Sprinting a Caterham at Cadwell

It's probably not difficult to detect my undying love for the Caterham Seven. I've raced one, commuted in one, taken one to the Nurburgring, and specced our longterm one. And I've enjoyed damn near every single minute. From scaring myself in a supercharged Seven, to skidding around in a van-tyred Academy car, to falling in love with a Duratec-engined 360R, I have a load of Caterham Seven stories and they're nearly all positive.

So when a 420R was to be used for a sprint at Cadwell Park, with both car and circuit new to me, other hands weren't even allowed to be raised - I was doing it. I was excited even before collecting the car, but spending just five minutes with LJ17 DXL had me giddy. It's easy to forget how feral these 2.0-litre Caterhams are; snorting and fizzing and gnawing their way to nearly 8,000rpm with boundless enthusiasm. And with a six-speed gearbox meaning those shift lights could be kept illuminated for more prolonged periods, I couldn't wait to pop my Cadwell cherry.

That enthusiasm saw me through a Dartford delay and most of the M11, but by the A1 the Seven sulk had started to set in. It's the noise at a constant rpm that really gets to you, because in fact the seat is snug and you feel pretty well insulated once the roof is constructed. But after seemingly dozens of stops for fuel, coffee, comfort breaks, and fuel, the Seven and I made it to Louth. And the less said about that the better. Fed, watered and almost rested, Sunday soon dawned; and I was already at the circuit...

I have to be honest, in the cold and dark of an October Sunday morning, motorsport didn't feel all that appealing. Bed, breakfast and maybe a newspaper in about two hours' time rather did. Fortunately, everyone involved from both Javelin and the circuit couldn't have been more helpful, guiding me through scrutineering, the various sign-on and licence forms and where to be for the briefing at 8:20. Which still felt too early.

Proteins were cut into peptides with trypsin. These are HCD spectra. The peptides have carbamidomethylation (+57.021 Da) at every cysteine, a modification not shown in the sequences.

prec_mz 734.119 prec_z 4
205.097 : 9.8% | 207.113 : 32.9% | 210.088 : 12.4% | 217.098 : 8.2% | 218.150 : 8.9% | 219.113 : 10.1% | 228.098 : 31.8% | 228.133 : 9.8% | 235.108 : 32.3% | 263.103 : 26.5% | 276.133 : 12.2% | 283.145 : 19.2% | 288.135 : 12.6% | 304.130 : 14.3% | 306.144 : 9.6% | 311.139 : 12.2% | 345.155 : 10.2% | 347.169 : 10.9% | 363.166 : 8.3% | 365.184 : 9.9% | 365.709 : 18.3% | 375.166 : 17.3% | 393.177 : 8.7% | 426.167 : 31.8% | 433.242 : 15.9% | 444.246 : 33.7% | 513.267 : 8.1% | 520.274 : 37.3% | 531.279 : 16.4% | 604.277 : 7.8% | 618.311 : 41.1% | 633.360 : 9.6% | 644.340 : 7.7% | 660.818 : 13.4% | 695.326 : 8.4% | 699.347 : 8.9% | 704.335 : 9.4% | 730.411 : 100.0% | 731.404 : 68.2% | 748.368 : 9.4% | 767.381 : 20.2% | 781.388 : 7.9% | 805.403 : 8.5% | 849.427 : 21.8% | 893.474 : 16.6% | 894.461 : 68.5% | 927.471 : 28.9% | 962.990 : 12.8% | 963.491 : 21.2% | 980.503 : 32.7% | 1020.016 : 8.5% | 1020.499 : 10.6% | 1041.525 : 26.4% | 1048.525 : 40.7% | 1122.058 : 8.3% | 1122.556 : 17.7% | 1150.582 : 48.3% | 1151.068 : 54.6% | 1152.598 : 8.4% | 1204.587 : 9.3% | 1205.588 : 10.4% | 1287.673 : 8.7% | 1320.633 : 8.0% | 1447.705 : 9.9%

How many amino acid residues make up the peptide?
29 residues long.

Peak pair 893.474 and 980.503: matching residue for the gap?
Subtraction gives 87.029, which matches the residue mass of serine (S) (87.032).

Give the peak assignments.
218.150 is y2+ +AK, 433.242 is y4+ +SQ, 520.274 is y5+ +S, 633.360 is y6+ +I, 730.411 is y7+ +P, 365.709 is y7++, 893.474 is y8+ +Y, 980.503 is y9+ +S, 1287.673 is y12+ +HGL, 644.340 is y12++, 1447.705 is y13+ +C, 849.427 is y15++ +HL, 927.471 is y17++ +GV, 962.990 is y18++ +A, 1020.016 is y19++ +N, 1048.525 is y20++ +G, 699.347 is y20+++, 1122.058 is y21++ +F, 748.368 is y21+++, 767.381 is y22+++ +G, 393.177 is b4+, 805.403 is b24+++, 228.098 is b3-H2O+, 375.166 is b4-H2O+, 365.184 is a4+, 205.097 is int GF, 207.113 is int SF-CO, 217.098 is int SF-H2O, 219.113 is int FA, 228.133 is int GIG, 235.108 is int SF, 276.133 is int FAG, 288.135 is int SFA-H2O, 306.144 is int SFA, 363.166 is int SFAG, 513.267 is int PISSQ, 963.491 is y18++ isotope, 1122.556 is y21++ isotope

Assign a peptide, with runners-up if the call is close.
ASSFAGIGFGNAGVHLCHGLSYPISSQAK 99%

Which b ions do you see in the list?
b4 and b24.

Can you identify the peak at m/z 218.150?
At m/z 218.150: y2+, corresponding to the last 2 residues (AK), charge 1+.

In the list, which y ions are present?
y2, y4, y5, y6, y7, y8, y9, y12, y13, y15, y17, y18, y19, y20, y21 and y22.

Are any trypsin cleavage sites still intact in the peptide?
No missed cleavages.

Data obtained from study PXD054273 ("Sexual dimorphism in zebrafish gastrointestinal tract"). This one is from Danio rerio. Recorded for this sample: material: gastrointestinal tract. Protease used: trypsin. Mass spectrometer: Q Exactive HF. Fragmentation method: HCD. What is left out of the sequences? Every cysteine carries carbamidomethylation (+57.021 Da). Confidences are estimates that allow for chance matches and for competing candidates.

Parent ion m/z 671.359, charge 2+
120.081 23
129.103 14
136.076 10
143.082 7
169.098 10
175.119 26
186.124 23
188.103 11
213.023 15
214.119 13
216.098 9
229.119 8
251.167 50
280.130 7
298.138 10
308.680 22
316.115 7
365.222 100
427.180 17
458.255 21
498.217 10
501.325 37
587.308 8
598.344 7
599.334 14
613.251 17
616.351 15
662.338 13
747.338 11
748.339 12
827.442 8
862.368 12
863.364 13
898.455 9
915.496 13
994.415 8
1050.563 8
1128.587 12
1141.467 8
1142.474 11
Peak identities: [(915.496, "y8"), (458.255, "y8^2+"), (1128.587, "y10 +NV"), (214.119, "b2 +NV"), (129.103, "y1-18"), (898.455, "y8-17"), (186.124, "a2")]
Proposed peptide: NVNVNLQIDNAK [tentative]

After the two familiarisation laps I was seriously considering going home - it was absolutely terrifying. The rain fell relentlessly, there were leaves everywhere and, in a melancholy combination of the two, leaves floating in puddles around the track. All this in addition to a track that features numerous blind bends, not an awful lot of run-off and some big elevation changes; I think 'mini-Nurburgring' is pushing Cadwell's cred a bit, but there's no denying it's a hugely intimidating circuit even without a deluge. Crikey.

An untimed run did a little to calm the nerves, then it was on to the timed stuff. The anticipation, the excitement and trepidation is what makes a sprint so exciting though, especially on an unfamiliar circuit. It went reasonably well, the track still treacherously slippery but a time of two minutes flat giving something to work with.

You want the excuses? Oh good, because they are plenty. Did I mention I didn't know Cadwell? The Caterham felt too stiff to be dealing with such a wet track too. And there's quite a lot of time between sprint runs. Why was it still raining?

Long and short of it is that I screwed up my next two runs. Including the driest of the day. Which was pretty frustrating when there was going to be a maximum of just six. You have to really concentrate when sprinting, which makes the good runs all the more satisfying and the crap ones so much more aggravating. At a track day, your performance doesn't really matter at all - at a sprint it does, which is what gives the whole process its appeal.